Business dinners can be pretty nerve-wracking. In addition to stressing about how to sound clever in the conversation, you worry about basic things such as what to wear or what drink to order.
You’re on your own when it comes to what to wear. However, I’m pretty firm on not going with penny loafers containing actual pennies unless they were issued in the year of your birth. Call me strict.
Here’s the skinny on drinking wisely and appropriately when dining on the job.
Never go with the most expensive beverage, but don’t go with the cheapest either.
The safe bet drink choice is neither a cheap domestic beer nor a preposterously expensive glass of wine or scotch. You aim to impress, but not alienate. Something down to earth but with quiet refinement is best.
Never outspend your boss or the guest.
It’s proper business etiquette not to order more extravagantly than your boss, his or her boss, or the guest of honor. This is a quiet way of communicating your respect for them and for the time and effort they’ve put into getting where they are. Cheers to that.
Know the customs of your company.
I don’t mean your company as in your firm. I mean, know who is in your party and their prevailing culture. If you have business associates or clients who are from Sweden, take the time to Google how to do a proper Swedish toast. If you are drinking with Germans, it’s a great compliment to them to say “Prost!” while clinking glasses.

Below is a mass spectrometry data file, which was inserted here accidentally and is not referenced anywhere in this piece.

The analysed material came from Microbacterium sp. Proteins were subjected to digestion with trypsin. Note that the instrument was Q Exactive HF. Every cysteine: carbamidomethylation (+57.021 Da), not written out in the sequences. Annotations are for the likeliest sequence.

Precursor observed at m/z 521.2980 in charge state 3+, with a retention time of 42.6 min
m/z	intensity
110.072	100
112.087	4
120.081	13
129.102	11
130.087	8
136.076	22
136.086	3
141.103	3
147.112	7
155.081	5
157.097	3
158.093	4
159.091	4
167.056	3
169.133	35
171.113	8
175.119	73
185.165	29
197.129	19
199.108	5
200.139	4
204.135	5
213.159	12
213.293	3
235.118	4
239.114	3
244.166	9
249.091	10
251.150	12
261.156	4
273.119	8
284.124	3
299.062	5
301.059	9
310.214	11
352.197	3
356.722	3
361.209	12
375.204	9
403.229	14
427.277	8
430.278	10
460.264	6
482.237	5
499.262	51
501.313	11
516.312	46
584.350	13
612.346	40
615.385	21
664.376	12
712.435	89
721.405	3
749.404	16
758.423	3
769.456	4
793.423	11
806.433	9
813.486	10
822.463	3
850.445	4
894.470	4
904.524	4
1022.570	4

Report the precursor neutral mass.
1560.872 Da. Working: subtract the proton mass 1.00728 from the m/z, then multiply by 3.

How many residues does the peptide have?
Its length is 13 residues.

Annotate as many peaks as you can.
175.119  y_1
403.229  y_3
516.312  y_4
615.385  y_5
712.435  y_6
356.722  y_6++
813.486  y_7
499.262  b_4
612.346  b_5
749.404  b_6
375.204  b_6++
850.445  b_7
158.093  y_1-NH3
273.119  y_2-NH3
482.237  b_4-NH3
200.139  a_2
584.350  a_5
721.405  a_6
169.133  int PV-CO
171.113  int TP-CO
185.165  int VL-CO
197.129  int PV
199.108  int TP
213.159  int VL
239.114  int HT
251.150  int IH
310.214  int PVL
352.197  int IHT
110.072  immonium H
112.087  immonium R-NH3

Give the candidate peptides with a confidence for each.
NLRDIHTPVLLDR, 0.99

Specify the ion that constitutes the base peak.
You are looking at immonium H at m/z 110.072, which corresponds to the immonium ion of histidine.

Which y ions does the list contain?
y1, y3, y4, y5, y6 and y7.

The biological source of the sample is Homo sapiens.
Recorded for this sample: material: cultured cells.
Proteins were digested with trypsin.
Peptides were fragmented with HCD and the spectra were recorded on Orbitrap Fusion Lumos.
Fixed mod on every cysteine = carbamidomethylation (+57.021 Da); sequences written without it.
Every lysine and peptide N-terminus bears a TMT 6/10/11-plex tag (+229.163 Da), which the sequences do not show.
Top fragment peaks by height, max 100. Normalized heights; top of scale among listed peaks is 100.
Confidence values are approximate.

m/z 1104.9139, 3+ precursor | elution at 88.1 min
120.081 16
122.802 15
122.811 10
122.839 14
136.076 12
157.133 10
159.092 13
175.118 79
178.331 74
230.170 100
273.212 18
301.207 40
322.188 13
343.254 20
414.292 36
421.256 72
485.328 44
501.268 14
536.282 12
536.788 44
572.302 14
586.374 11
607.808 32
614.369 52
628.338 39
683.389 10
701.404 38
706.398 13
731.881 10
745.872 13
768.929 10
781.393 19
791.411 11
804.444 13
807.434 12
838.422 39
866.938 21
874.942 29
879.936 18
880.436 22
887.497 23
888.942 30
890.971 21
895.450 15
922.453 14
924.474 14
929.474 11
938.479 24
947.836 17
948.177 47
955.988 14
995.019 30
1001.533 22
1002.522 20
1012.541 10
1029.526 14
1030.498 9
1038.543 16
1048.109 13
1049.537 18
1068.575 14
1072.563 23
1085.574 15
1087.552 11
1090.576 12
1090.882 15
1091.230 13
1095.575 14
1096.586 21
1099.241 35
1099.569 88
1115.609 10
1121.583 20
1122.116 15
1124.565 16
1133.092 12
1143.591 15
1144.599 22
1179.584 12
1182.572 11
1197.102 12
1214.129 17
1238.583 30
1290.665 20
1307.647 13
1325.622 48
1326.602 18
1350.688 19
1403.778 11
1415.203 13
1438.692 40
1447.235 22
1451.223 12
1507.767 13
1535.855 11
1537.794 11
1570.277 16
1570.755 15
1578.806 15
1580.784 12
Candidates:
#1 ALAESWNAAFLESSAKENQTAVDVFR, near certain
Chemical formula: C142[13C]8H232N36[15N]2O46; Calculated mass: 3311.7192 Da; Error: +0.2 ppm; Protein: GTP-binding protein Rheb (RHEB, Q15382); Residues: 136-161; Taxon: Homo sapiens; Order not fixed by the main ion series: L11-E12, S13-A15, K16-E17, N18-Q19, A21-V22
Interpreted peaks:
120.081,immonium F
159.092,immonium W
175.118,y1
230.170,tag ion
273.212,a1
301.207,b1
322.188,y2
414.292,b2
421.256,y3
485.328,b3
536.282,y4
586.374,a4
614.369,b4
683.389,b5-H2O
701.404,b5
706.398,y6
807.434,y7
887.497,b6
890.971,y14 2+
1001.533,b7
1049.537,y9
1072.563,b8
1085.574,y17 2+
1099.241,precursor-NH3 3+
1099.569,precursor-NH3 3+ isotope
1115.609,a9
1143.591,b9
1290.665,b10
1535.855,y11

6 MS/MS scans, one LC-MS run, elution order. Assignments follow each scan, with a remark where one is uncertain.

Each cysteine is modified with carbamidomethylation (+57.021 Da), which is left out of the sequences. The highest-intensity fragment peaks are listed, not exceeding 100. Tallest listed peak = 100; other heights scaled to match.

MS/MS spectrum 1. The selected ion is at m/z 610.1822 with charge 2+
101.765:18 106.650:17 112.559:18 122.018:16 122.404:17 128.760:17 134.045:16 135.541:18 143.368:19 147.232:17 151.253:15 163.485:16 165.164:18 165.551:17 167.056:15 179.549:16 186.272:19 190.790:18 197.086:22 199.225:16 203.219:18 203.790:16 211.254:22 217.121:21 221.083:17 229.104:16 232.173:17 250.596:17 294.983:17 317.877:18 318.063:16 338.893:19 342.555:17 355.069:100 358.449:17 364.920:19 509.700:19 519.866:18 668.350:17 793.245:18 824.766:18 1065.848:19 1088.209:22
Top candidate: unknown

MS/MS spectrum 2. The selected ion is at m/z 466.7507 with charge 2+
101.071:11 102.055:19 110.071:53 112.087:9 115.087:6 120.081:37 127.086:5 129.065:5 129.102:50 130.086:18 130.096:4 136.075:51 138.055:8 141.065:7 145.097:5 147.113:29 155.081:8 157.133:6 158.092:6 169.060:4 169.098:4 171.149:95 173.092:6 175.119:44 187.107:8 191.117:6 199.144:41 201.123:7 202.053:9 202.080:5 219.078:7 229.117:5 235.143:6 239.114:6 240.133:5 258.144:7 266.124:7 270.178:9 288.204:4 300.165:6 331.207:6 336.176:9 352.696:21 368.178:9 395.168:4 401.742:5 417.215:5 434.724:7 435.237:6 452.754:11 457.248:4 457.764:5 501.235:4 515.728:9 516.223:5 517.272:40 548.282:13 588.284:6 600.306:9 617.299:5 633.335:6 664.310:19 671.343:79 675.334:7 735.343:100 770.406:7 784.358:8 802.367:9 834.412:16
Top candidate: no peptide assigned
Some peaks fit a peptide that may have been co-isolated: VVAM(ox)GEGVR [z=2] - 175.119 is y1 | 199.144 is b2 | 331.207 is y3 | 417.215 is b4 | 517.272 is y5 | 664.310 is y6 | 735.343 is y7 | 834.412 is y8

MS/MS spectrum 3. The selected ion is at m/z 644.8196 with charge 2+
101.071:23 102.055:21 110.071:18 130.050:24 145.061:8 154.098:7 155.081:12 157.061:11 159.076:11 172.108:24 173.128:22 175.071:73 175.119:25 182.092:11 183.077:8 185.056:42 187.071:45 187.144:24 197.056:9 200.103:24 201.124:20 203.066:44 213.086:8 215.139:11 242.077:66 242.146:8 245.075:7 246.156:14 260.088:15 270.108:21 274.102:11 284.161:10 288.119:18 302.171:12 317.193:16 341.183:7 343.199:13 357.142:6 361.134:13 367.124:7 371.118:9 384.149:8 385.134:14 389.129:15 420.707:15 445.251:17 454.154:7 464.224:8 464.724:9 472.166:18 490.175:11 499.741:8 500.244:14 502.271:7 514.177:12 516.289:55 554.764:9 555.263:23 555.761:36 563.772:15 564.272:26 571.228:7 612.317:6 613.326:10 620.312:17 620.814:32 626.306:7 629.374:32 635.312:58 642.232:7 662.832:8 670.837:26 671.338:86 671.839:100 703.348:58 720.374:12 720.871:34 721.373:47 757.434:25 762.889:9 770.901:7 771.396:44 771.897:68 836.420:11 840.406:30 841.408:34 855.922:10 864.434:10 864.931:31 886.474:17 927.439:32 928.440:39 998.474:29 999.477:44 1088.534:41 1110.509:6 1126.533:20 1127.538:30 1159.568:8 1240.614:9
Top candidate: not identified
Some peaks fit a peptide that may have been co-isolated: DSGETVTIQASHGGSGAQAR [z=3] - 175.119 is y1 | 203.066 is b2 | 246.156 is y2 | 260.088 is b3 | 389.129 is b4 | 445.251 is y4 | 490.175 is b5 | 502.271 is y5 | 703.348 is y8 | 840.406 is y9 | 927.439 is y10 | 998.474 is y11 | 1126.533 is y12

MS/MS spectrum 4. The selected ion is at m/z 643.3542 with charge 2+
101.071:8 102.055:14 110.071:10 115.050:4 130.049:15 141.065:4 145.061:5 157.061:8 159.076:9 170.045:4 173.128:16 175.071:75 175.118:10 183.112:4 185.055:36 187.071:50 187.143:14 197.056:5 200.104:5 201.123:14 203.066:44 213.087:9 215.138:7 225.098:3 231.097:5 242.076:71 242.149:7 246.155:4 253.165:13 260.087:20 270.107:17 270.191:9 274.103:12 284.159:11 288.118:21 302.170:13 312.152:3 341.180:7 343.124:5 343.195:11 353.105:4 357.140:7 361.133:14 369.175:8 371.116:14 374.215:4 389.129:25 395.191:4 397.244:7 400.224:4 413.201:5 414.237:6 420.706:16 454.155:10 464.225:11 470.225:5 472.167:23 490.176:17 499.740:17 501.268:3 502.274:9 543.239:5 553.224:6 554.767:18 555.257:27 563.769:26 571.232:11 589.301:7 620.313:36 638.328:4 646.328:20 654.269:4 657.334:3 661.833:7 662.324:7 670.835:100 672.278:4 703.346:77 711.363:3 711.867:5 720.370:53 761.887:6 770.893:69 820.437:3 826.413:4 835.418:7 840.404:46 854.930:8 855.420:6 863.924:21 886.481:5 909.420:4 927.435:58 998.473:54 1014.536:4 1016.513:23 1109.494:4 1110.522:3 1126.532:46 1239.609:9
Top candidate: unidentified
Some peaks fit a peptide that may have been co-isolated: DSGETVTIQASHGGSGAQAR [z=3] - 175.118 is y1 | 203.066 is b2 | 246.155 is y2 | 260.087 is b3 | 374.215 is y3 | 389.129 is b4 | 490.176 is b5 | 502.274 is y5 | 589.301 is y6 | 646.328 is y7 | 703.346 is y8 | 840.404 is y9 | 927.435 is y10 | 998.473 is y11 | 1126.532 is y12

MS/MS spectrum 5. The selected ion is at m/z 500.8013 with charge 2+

The most important reason we practice etiquette is to show care and consideration to those around us. By observing the rules of etiquette with your dining companions, you are communicating: “I care that you are having a good time and want to share in your culture with you out of respect and in the spirit of camaraderie.”
Don’t try to be the hero.
Just because you can drink like a sailor just docked for the evening, doesn’t mean you should – unless, of course, your firm is the Navy and you actually are sailors docked for the evening. Don’t try to be the showoff and drink like a fish. Everyone is here to conduct business and enjoy each other’s company.
No one wants to see you sloppy drunk and forgetting everyone’s name and title.
If high jinks ensue, take the high road but not on your high horse.
Drinking games may be common in the country where you’re doing business or among the guests you’re dining with. Drink and be sociable, but don’t drink beyond sobriety. A good rule of thumb is to take the high road and avoid any antics. But don’t take that high road on your high horse and pass judgment or chastise others for having fun.
Mischaela Advani is an etiquette expert and founder of Cygnet & Spade — an etiquette, image, and branding consultancy. As a child, she was fascinated by the work of Emily Post and the proper names of flatware, cutlery, and glassware. She has been taught by etiquette and protocol experts formerly employed by the Household of Her Majesty Queen Elizabeth in American, British, and International etiquette. Mischaela resides in New Eastside with her husband and their English Bulldog.